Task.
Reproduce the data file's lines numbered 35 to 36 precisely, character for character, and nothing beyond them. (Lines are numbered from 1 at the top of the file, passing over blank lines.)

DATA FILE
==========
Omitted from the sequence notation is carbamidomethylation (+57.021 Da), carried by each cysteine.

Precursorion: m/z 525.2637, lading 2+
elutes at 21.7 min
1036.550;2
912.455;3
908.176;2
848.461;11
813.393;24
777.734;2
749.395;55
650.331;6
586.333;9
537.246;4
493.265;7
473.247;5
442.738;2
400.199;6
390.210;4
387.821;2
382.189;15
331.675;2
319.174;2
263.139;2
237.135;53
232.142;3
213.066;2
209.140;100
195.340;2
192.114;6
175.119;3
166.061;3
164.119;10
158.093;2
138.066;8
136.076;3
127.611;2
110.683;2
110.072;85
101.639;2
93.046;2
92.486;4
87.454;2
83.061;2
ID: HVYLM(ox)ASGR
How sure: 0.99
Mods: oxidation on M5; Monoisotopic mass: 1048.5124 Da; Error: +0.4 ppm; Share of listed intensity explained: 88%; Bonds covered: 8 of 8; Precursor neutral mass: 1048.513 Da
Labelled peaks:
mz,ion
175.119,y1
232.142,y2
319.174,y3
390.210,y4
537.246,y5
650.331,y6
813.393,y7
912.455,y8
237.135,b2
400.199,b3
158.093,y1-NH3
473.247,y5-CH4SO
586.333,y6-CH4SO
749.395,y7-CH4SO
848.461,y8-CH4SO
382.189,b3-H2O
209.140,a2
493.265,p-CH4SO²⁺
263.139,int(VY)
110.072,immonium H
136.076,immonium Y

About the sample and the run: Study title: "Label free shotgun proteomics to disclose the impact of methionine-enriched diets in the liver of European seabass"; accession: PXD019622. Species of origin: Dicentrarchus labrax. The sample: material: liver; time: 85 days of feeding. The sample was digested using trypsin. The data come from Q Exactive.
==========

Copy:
136.076;3
127.611;2